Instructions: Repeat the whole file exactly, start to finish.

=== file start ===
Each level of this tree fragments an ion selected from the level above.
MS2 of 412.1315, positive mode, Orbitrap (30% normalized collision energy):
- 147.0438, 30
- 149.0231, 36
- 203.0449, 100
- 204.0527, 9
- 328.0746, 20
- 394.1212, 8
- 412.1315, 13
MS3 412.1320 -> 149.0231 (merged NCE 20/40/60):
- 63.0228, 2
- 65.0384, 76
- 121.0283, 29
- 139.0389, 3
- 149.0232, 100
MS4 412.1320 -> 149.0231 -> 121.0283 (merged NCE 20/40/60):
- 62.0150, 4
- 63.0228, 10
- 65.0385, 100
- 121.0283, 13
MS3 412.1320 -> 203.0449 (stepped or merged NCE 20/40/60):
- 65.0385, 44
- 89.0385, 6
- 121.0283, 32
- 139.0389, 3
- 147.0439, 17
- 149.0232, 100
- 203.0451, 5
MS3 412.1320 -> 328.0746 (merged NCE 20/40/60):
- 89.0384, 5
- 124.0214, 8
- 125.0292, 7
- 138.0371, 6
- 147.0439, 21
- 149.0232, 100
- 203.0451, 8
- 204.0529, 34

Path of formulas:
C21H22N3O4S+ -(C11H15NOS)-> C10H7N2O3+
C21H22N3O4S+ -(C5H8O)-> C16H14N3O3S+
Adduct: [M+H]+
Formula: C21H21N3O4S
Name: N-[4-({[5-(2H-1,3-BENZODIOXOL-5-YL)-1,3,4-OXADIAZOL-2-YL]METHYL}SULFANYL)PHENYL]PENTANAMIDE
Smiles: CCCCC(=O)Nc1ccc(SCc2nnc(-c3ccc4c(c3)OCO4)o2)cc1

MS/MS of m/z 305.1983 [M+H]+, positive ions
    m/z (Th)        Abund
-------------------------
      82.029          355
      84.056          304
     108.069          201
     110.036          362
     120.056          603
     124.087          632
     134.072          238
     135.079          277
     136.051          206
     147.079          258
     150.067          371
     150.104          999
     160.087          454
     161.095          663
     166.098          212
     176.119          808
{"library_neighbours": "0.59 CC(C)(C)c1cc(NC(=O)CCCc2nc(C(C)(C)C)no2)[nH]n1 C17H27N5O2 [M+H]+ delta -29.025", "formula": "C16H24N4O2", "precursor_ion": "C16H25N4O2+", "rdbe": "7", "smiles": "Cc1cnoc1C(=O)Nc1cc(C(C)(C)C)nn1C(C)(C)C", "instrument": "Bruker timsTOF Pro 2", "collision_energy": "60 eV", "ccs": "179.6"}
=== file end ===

Each level of this tree fragments an ion selected from the level above.
MS2 of 412.1315, positive mode, Orbitrap (30% normalized collision energy):
- 147.0438, 30
- 149.0231, 36
- 203.0449, 100
- 204.0527, 9
- 328.0746, 20
- 394.1212, 8
- 412.1315, 13
MS3 412.1320 -> 149.0231 (merged NCE 20/40/60):
- 63.0228, 2
- 65.0384, 76
- 121.0283, 29
- 139.0389, 3
- 149.0232, 100
MS4 412.1320 -> 149.0231 -> 121.0283 (merged NCE 20/40/60):
- 62.0150, 4
- 63.0228, 10
- 65.0385, 100
- 121.0283, 13
MS3 412.1320 -> 203.0449 (stepped or merged NCE 20/40/60):
- 65.0385, 44
- 89.0385, 6
- 121.0283, 32
- 139.0389, 3
- 147.0439, 17
- 149.0232, 100
- 203.0451, 5
MS3 412.1320 -> 328.0746 (merged NCE 20/40/60):
- 89.0384, 5
- 124.0214, 8
- 125.0292, 7
- 138.0371, 6
- 147.0439, 21
- 149.0232, 100
- 203.0451, 8
- 204.0529, 34

Path of formulas:
C21H22N3O4S+ -(C11H15NOS)-> C10H7N2O3+
C21H22N3O4S+ -(C5H8O)-> C16H14N3O3S+
Adduct: [M+H]+
Formula: C21H21N3O4S
Name: N-[4-({[5-(2H-1,3-BENZODIOXOL-5-YL)-1,3,4-OXADIAZOL-2-YL]METHYL}SULFANYL)PHENYL]PENTANAMIDE
Smiles: CCCCC(=O)Nc1ccc(SCc2nnc(-c3ccc4c(c3)OCO4)o2)cc1

MS/MS of m/z 305.1983 [M+H]+, positive ions
    m/z (Th)        Abund
-------------------------
      82.029          355
      84.056          304
     108.069          201
     110.036          362
     120.056          603
     124.087          632
     134.072          238
     135.079          277
     136.051          206
     147.079          258
     150.067          371
     150.104          999
     160.087          454
     161.095          663
     166.098          212
     176.119          808
{"library_neighbours": "0.59 CC(C)(C)c1cc(NC(=O)CCCc2nc(C(C)(C)C)no2)[nH]n1 C17H27N5O2 [M+H]+ delta -29.025", "formula": "C16H24N4O2", "precursor_ion": "C16H25N4O2+", "rdbe": "7", "smiles": "Cc1cnoc1C(=O)Nc1cc(C(C)(C)C)nn1C(C)(C)C", "instrument": "Bruker timsTOF Pro 2", "collision_energy": "60 eV", "ccs": "179.6"}